• That wine (fermented grape juice) is allowed in addition to grape juice. Wine was not seen as a substitution for grape juice, but in addition to. The choice must always be made clear for participants.
During the seventeen hundreds as the Methodist movement developed, John Wesley adopted the Love Feast having experienced it with the Moravians. The Love Feast, or Agape meal is a Christian fellowship meal recalling the meals Jesus shared with his disciples during his ministry and express the koinonia community, sharing fellowship enjoyed by the family of Christ. Early Love Feasts began and ended with thanksgiving and prayer and according to Wesley, were celebrated “in a decent and solemn manner.” Sometimes, the Love Feast has been held when there was no-one present to consecrate the elements for Holy Communion. Anyone may conduct the Love Feast, which features the presentation of testimony and praise by individuals.

In the report to the General Conference 2004 titled “This Holy Mystery”, the story is told of a little girl whose parents had taken her forward to receive Holy Communion. Disappointed with the small piece of bread she was given to dip in the cup, the child cried loudly, “I want more! I want more!” While embarrassing to her parents and amusing to the pastor and congregation, this little girl’s cry accurately expresses the feelings of many contemporary United Methodist people. We want more! We want more than we are receiving from the sacrament of Holy Communion as it is practiced in our churches.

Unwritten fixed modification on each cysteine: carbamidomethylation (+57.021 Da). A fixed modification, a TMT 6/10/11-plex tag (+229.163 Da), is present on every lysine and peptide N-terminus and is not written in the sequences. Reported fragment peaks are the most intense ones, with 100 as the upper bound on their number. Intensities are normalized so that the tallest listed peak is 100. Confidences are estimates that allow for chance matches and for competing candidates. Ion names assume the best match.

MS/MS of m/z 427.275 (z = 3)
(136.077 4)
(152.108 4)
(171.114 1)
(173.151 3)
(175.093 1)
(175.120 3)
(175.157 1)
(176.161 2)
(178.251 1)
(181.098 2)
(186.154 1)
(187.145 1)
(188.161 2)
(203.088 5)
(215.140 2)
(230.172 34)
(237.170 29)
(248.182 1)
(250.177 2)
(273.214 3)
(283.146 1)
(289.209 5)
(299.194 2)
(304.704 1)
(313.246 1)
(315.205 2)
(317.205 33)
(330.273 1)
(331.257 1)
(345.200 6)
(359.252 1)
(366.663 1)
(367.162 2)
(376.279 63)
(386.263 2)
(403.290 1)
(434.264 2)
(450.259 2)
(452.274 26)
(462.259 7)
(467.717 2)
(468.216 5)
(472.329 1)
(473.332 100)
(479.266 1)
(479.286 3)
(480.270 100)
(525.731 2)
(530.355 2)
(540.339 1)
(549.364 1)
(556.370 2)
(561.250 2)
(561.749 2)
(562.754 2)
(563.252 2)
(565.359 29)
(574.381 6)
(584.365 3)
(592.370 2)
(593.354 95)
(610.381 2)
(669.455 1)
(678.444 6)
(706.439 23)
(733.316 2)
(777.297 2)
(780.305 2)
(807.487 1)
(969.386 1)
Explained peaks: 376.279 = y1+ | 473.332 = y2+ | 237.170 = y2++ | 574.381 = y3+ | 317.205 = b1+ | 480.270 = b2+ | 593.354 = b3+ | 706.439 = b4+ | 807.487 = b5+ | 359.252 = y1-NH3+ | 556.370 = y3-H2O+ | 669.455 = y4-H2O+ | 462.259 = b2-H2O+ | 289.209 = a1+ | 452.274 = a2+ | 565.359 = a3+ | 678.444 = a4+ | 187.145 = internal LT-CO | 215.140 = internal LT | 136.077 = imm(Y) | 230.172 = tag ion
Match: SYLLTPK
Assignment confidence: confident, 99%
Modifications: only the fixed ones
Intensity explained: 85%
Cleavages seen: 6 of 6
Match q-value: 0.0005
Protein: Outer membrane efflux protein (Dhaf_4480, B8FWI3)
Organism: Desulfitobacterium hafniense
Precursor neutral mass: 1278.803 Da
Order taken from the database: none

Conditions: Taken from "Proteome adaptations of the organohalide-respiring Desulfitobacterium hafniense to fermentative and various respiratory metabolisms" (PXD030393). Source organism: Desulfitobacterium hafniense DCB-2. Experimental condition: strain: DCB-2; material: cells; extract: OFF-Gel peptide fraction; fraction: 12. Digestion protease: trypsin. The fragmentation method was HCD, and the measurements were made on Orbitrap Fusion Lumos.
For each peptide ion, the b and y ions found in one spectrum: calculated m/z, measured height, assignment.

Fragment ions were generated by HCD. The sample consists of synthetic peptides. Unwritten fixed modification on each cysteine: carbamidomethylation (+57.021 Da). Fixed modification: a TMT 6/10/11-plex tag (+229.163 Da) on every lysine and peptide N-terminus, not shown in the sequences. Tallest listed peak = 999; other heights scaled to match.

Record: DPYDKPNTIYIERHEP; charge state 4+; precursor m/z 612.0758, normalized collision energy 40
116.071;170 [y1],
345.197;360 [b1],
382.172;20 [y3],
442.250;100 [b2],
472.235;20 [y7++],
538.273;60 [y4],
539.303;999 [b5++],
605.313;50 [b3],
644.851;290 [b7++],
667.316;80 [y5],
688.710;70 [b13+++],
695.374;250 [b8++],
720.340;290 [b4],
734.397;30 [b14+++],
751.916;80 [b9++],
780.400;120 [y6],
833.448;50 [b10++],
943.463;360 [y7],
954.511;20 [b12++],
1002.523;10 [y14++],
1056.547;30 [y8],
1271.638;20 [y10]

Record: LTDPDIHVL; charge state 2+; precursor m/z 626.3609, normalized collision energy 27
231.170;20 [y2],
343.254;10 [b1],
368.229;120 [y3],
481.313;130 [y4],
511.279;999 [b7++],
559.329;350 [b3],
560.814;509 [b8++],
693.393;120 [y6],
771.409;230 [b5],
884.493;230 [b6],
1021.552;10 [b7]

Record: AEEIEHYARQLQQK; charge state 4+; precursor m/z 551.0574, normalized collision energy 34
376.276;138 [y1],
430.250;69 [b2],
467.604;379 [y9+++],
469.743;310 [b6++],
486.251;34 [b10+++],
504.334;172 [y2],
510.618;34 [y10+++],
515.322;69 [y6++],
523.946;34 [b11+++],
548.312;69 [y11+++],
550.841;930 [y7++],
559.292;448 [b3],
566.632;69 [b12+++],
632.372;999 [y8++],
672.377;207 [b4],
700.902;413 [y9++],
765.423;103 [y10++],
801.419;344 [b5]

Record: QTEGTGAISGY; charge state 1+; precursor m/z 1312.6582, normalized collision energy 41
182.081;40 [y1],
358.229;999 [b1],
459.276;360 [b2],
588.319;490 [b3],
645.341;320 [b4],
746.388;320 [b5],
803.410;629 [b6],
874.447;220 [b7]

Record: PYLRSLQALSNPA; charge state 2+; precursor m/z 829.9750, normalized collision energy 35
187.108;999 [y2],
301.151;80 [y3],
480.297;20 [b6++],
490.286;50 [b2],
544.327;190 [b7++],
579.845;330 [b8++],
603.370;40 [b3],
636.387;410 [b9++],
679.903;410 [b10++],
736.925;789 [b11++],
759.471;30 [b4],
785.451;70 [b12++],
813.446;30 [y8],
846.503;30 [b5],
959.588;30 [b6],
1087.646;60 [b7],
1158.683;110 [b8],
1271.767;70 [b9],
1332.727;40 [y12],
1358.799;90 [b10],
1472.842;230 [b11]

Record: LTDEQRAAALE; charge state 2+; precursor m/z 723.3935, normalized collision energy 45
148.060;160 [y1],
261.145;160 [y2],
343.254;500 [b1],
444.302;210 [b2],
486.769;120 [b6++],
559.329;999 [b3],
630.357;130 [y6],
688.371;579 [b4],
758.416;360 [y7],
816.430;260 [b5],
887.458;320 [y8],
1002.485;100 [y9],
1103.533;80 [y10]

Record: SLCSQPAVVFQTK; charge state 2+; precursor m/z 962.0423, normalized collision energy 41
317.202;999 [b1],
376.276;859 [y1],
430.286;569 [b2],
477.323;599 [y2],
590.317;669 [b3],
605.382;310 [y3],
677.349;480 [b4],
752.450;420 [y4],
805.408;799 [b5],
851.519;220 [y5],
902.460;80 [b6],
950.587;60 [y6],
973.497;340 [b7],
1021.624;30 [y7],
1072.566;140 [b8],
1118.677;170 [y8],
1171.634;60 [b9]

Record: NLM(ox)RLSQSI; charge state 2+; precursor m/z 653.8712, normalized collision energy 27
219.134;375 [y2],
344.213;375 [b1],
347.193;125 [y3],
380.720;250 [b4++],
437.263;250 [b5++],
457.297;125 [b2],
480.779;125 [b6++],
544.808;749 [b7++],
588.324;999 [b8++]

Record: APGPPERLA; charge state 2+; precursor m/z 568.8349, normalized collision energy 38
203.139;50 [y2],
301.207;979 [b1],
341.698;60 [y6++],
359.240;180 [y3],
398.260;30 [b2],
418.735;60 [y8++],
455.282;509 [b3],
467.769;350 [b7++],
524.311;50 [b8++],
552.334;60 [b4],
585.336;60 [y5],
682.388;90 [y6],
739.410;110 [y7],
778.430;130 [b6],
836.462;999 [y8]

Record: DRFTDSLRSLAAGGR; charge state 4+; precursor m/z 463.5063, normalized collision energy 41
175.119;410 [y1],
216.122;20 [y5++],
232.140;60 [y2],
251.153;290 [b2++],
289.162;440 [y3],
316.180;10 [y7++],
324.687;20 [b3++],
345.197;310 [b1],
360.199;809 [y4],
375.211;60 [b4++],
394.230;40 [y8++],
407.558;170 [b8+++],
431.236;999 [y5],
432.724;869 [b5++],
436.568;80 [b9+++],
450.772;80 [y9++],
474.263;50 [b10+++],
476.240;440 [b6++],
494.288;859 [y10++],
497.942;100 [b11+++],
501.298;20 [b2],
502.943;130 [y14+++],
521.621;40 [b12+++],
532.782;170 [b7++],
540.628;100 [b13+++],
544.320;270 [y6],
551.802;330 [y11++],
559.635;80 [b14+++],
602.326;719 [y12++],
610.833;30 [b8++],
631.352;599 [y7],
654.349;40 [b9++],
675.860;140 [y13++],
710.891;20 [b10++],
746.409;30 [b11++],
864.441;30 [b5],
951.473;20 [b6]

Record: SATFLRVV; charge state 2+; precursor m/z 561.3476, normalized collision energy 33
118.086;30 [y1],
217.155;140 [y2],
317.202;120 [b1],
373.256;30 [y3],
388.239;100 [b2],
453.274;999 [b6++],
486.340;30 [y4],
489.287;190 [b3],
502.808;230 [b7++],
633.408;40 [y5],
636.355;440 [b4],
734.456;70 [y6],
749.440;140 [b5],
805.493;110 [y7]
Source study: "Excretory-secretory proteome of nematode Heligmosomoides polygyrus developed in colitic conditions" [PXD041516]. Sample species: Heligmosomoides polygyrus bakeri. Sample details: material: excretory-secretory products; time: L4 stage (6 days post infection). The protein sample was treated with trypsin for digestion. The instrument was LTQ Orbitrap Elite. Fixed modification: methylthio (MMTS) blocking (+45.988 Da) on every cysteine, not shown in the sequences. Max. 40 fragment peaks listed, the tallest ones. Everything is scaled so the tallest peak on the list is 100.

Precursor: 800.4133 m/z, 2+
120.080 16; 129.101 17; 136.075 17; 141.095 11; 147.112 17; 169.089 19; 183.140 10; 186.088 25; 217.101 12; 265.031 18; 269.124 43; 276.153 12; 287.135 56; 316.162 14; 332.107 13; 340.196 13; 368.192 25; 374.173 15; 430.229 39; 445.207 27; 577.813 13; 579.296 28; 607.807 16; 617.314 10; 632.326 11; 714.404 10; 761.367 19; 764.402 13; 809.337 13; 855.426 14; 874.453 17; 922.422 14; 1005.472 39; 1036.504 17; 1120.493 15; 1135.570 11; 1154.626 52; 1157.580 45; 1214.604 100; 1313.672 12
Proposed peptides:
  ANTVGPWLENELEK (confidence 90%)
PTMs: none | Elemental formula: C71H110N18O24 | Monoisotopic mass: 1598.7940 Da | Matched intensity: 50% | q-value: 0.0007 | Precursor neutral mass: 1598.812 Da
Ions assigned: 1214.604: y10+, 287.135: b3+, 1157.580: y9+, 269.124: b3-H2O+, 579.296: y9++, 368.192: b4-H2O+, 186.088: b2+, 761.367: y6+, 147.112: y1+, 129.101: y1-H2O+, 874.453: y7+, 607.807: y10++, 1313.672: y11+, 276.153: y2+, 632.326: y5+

Holy Communion is one of the two recognized sacraments in the Protestant Church. There are several different understandings of Holy Communion, which have developed over the centuries. Roman Catholicism teaches that the substance of bread and wine are changed (although not visibly) into the actual body and blood of Christ (sometimes called transubstantiation). Protestant Reformers in the sixteenth century rejected this teaching but had diverse ideas among themselves. Lutherans maintain that Christ’s body and blood are truly present in and with the elements of bread and wine in the celebration (sometimes erroneously called corporeal presence or consubstantiation). Ulrich Zwingli, a Swiss reformer, taught that the Lord’s Supper is a memorial or reminder of Christ’s sacrifice, an affirmation of faith, and a sign of Christian fellowship. Although his name may be unfamiliar, Zwingli’s views are widely shared today, especially within evangelical churches. Denominations in the Reformed tradi-tion, following John Calvin, maintain that although Christ’s body is in heaven, when Holy Communion is received with true faith, the power of the Holy Spirit nourishes those who partake. The Church of England affirmed a somewhat similar view in its Catechism and Articles of Religion. These understandings (stated here very simplistically) suggest the range of ideas that were available to John and Charles Wesley and the early Methodists.